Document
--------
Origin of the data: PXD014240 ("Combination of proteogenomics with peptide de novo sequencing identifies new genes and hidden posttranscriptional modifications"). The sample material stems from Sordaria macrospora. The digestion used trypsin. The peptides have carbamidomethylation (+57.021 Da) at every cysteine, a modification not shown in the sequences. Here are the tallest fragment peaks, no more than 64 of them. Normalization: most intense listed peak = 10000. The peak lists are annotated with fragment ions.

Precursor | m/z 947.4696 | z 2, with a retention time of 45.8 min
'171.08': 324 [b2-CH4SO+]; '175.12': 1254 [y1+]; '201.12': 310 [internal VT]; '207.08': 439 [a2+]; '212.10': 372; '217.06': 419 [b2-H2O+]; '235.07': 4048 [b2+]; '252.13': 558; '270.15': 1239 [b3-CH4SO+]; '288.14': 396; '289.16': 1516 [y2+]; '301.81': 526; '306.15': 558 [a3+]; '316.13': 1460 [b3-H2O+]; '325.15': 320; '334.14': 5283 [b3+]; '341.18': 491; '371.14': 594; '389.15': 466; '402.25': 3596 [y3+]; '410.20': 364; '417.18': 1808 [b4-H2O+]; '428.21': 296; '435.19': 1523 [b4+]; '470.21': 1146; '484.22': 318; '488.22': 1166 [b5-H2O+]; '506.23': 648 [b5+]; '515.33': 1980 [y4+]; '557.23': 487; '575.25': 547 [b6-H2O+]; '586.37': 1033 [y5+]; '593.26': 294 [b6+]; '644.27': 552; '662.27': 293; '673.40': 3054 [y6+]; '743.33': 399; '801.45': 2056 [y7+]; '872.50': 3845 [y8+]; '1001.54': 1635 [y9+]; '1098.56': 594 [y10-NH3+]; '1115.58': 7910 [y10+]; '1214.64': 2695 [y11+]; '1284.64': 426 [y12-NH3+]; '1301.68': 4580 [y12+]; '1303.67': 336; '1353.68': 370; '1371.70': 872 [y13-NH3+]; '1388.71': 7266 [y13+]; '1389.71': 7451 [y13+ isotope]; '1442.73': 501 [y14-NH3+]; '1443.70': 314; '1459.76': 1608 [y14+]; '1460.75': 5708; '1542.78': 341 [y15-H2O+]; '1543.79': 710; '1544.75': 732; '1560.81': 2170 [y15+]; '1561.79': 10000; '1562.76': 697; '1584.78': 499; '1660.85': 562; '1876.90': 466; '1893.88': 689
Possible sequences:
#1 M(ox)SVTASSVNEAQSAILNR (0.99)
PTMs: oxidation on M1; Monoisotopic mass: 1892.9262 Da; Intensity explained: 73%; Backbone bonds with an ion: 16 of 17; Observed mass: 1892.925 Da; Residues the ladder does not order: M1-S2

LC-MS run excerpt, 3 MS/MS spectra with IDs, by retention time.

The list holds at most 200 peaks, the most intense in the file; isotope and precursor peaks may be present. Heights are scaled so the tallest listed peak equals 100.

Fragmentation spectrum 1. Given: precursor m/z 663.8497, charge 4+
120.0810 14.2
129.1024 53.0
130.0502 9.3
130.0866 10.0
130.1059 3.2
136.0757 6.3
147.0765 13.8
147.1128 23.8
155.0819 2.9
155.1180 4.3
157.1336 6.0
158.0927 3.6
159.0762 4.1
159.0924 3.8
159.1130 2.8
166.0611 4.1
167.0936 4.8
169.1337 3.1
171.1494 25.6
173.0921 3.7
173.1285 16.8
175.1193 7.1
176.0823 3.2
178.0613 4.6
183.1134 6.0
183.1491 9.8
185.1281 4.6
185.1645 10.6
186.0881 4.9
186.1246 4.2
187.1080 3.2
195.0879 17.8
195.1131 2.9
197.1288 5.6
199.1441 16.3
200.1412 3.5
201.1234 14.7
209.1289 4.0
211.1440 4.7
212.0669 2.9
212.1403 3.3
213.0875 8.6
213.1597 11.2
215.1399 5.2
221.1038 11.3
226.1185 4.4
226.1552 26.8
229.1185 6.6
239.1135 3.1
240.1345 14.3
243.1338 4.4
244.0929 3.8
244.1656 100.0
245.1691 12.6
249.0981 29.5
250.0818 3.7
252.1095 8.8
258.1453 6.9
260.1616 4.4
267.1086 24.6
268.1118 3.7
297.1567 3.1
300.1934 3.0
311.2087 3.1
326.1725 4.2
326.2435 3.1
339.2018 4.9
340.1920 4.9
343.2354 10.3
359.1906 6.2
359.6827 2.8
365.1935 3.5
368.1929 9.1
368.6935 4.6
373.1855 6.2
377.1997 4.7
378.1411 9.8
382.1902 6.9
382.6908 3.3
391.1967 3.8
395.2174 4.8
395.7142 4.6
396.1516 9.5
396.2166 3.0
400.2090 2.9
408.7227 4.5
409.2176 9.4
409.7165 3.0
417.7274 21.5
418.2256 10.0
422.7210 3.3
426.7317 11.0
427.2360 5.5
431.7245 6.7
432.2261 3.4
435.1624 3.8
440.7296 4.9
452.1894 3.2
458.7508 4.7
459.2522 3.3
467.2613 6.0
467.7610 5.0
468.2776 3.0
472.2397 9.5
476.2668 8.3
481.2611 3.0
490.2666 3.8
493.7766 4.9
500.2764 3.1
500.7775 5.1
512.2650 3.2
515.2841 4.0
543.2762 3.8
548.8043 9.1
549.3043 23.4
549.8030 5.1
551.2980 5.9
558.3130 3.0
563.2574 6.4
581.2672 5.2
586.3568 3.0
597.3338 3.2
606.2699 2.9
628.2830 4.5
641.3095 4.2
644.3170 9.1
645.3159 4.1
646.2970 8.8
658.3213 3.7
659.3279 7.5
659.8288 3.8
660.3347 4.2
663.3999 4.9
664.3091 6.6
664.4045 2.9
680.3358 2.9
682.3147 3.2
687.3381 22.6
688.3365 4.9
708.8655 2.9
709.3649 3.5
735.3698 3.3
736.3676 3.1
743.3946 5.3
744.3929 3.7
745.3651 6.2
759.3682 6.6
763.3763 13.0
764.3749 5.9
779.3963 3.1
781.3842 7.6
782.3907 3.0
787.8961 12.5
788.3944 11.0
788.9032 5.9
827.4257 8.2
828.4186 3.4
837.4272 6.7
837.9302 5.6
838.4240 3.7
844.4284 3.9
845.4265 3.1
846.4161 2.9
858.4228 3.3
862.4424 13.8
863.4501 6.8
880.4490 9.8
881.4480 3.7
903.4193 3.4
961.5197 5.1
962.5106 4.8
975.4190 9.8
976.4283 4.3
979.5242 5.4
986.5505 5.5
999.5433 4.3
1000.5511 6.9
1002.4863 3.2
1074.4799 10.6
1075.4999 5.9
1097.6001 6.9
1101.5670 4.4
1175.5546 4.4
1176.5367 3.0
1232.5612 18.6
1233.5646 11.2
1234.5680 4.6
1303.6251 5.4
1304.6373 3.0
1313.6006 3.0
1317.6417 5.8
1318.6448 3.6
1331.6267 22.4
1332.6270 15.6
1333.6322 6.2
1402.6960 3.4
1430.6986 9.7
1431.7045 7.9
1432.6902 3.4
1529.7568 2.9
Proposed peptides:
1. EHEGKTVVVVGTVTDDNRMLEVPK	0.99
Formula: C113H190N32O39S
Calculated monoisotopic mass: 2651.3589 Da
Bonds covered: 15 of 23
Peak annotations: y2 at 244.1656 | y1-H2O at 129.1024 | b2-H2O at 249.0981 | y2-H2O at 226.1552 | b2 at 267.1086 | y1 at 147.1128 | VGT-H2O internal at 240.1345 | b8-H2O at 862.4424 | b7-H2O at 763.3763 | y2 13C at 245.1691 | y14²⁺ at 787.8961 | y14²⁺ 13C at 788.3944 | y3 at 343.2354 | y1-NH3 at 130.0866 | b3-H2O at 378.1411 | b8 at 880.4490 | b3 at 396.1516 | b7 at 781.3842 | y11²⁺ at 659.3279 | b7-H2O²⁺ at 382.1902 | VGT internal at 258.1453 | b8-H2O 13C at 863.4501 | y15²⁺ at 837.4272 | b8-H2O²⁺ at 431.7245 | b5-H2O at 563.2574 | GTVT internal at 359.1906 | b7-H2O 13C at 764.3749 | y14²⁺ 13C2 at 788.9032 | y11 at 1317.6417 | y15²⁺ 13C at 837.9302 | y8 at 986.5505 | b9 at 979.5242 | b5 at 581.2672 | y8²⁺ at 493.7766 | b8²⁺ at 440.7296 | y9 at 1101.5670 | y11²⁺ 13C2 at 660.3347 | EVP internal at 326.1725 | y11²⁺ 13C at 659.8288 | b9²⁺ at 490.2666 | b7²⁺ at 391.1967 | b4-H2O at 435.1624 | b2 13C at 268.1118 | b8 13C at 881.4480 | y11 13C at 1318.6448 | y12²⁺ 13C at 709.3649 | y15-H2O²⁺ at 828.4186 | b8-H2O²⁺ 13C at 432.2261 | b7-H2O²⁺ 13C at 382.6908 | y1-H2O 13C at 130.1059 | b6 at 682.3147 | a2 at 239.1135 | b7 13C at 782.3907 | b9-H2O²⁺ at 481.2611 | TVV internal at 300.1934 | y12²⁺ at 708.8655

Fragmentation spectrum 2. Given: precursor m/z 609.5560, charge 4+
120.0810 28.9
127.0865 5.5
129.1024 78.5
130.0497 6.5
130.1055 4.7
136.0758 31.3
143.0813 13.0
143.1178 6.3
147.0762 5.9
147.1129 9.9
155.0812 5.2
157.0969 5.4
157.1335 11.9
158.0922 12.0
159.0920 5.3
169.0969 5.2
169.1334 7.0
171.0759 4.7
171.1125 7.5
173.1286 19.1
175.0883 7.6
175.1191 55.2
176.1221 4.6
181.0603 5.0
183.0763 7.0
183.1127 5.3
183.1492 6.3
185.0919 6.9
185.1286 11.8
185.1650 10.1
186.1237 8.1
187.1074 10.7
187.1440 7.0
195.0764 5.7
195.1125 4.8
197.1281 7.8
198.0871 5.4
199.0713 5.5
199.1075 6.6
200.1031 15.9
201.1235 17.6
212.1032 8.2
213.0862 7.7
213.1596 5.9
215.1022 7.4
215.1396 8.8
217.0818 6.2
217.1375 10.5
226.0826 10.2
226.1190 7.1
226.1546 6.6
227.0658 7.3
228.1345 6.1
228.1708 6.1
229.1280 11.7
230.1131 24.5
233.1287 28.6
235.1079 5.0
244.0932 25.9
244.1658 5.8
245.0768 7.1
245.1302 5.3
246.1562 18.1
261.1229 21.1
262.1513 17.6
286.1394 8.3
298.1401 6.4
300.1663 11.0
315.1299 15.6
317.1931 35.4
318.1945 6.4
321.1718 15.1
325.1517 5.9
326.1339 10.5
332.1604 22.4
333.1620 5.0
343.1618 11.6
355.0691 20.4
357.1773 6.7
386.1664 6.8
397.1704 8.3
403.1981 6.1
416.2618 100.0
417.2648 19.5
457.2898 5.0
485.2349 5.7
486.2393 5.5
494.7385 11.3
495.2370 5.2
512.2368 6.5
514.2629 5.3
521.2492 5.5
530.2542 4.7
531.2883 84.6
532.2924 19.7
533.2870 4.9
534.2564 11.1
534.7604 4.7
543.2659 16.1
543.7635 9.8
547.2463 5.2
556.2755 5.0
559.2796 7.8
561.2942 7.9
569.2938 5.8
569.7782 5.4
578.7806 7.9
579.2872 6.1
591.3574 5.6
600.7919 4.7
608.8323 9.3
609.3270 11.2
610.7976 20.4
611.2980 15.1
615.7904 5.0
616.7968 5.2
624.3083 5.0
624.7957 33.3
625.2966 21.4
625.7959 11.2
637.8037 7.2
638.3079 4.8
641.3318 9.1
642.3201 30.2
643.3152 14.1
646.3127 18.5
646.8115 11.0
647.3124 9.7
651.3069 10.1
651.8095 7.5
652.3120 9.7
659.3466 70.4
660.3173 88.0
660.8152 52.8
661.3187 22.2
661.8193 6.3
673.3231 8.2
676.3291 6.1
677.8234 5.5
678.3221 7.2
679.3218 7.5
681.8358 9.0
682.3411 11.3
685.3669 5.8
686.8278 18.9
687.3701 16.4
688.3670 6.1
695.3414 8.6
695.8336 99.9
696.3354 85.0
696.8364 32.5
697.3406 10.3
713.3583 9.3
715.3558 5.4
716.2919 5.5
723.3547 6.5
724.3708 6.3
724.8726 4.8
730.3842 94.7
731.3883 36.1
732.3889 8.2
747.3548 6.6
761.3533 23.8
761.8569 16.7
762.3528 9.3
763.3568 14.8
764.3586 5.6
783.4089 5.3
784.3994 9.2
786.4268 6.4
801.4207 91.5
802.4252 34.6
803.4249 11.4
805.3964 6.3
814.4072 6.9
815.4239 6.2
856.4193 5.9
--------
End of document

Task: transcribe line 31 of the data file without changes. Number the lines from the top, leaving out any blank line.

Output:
175.1193 7.1